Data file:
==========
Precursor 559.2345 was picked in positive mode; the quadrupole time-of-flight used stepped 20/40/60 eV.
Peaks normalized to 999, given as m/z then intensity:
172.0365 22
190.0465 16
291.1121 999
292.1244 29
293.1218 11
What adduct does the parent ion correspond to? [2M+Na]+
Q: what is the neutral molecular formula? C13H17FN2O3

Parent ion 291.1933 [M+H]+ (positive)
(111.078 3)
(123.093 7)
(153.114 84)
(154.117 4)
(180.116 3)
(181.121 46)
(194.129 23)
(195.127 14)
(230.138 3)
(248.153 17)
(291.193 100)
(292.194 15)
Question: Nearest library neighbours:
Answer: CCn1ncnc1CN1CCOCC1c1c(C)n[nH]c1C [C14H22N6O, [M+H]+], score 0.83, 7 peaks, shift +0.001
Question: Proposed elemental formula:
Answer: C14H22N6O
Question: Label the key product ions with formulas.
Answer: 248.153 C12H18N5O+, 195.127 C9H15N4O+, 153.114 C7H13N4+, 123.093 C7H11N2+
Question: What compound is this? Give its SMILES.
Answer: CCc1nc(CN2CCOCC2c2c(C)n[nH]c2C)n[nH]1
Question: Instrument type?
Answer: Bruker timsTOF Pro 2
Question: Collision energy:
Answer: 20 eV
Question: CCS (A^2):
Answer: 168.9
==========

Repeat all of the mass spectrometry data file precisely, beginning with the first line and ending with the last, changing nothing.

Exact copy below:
Precursor 559.2345 was picked in positive mode; the quadrupole time-of-flight used stepped 20/40/60 eV.
Peaks normalized to 999, given as m/z then intensity:
172.0365 22
190.0465 16
291.1121 999
292.1244 29
293.1218 11
What adduct does the parent ion correspond to? [2M+Na]+
Q: what is the neutral molecular formula? C13H17FN2O3

Parent ion 291.1933 [M+H]+ (positive)
(111.078 3)
(123.093 7)
(153.114 84)
(154.117 4)
(180.116 3)
(181.121 46)
(194.129 23)
(195.127 14)
(230.138 3)
(248.153 17)
(291.193 100)
(292.194 15)
Question: Nearest library neighbours:
Answer: CCn1ncnc1CN1CCOCC1c1c(C)n[nH]c1C [C14H22N6O, [M+H]+], score 0.83, 7 peaks, shift +0.001
Question: Proposed elemental formula:
Answer: C14H22N6O
Question: Label the key product ions with formulas.
Answer: 248.153 C12H18N5O+, 195.127 C9H15N4O+, 153.114 C7H13N4+, 123.093 C7H11N2+
Question: What compound is this? Give its SMILES.
Answer: CCc1nc(CN2CCOCC2c2c(C)n[nH]c2C)n[nH]1
Question: Instrument type?
Answer: Bruker timsTOF Pro 2
Question: Collision energy:
Answer: 20 eV
Question: CCS (A^2):
Answer: 168.9